And all this occurred before college sports’ absurd economic boom (1980s/1990s) … along with America, in general, becoming a litigious nation (more on that later).
FOOTBALL ISN’T FUTBOL
In his expansion vs. contraction column, Mandel takes a page out of the Champions League soccer playbook to “winnow down” the Power 5 conferences’ 67 schools (including Notre Dame, part-time ACC member) into one mega-conference of 24 national programs.
Mandel’s criteria for determining the 24 teams (four divisions of six), in advance of the 2026 college season, goes like this:
• All 24 have either won or played for a national title, or at the very least appeared in a BCS bowl, since that system began in 1998.
• Nineteen ranked among the 24 biggest national fan bases in a 2011 study by statistician Nate Silver.
• All but three ranked among the top 24 nationally in average attendance last season.
• All of ESPN’s top 15 markets for college football broadcasts last season, as well as 12 of the nation’s 20 largest TV markets, are represented.
And for the revamped playoff system, Mandel offers three futuristic directives:
• Each team plays five games against its divisional foes, six games against other divisions (two teams from each, predetermined like in the NFL) and one game against whoever it wants from any level, be it an old rival that didn’t make the cut for this list or an FCS body-bag foe.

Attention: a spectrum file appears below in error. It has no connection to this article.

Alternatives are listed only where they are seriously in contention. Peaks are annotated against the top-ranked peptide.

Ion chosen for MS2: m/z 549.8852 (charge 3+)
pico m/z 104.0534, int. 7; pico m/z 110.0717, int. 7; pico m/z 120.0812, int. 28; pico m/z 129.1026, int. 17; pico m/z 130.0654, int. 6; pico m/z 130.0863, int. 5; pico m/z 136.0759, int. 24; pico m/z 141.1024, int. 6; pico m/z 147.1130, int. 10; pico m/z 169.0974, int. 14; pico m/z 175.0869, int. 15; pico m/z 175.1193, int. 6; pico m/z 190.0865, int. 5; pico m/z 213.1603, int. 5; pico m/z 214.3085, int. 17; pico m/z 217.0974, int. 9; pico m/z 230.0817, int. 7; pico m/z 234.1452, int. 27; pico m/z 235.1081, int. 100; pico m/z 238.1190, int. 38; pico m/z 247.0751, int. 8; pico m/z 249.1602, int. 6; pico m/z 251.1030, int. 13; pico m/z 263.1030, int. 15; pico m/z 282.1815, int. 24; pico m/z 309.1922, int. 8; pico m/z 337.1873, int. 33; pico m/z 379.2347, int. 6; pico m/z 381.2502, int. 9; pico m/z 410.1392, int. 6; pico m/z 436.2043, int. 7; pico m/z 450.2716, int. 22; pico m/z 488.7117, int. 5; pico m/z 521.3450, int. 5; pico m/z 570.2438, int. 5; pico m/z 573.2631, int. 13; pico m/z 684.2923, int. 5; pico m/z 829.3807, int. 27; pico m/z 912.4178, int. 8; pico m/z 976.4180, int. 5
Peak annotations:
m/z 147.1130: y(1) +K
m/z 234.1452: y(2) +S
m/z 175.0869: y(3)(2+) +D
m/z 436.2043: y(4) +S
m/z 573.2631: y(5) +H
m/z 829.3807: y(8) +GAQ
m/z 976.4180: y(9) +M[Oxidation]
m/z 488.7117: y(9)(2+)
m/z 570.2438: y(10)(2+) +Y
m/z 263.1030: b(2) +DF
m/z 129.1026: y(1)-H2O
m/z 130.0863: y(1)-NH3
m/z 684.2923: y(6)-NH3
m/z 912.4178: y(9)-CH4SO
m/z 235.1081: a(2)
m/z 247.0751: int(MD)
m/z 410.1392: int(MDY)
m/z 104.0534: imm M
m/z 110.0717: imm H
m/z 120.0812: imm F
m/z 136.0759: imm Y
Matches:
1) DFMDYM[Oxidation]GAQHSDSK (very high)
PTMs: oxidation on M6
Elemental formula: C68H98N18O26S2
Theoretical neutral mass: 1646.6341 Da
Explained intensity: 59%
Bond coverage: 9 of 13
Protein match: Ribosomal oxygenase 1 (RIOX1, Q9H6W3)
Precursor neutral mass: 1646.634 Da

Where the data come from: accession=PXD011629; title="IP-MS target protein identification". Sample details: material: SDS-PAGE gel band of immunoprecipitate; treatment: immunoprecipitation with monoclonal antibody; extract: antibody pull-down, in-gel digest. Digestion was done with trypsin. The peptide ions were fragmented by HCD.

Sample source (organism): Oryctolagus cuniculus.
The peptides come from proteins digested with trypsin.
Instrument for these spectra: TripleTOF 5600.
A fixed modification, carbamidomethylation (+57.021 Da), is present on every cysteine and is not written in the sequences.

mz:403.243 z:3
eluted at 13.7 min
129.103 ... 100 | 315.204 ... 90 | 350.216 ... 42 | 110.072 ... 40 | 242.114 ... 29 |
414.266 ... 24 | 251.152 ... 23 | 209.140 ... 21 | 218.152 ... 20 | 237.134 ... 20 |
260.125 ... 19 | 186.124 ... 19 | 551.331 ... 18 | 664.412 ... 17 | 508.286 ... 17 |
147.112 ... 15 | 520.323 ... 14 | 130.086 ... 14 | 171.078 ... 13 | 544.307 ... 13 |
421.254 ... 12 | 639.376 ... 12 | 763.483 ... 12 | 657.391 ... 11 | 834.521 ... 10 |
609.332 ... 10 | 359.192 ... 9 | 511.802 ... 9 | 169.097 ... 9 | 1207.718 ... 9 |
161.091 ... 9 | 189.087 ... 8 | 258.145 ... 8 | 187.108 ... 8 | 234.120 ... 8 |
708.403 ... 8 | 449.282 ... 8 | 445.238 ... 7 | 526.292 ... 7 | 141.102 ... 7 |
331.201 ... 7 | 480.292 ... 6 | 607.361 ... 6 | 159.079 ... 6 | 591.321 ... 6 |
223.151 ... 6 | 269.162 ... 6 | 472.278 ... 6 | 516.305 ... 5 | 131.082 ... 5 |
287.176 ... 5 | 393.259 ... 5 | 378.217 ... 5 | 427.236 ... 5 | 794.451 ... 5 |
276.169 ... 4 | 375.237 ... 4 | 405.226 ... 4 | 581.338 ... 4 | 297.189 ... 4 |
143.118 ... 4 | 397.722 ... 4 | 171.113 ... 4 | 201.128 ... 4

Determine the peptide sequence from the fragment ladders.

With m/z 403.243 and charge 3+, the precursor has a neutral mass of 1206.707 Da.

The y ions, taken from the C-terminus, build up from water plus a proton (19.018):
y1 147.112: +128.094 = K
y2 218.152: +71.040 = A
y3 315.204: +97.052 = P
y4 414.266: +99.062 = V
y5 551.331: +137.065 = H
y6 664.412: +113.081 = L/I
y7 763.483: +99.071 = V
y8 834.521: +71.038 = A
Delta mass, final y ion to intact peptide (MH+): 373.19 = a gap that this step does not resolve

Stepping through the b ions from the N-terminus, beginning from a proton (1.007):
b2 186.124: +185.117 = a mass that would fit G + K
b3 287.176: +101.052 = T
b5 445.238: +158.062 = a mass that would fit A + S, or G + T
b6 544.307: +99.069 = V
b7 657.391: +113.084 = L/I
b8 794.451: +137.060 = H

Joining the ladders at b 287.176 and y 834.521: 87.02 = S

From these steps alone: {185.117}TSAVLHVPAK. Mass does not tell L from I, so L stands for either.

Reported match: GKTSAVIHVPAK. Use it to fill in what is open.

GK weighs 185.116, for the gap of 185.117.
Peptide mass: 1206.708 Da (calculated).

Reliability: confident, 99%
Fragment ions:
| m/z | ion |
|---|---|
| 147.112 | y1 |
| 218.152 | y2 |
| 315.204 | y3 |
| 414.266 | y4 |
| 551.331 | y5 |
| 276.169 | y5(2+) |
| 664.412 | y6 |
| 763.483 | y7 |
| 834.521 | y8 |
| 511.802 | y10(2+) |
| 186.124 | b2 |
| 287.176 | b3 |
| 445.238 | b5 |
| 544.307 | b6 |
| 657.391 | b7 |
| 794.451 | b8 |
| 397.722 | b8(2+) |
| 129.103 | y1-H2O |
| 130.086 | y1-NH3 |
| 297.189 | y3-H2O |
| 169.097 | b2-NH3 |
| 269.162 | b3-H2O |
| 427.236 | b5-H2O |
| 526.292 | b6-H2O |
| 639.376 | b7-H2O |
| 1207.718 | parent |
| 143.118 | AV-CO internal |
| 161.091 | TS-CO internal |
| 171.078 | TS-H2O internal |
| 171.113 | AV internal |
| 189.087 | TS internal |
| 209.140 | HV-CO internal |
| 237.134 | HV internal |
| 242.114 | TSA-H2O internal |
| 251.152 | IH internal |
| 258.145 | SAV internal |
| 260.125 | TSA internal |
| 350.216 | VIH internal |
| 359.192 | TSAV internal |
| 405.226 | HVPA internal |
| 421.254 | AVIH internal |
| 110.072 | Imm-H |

• The top two teams in each division make the playoff. No committee or BCS formula needed. You could also easily expand the playoff to 12, with the champion of each division getting a first-round bye.
• And just like in pro sports leagues, the Confederation, not the individual conferences/divisions, holds the TV rights for every regular-season and playoff game between any of these teams.
Of the fortunate Double Dozen, Mandel has six Big Ten schools (Ohio State, Michigan State, Michigan, Penn State, Nebraska, Wisconsin) and eight SEC institutions (Alabama, Auburn, Tennessee, UGA, Texas A&M, LSU, Florida, Arkansas) dominating the composition of three divisions (East, South, Midwest — none in the West).
Conversely, it means that 14 combined schools from the Big Ten and SEC would be lawyering up big-time to prevent this hypothetical breakup from occurring.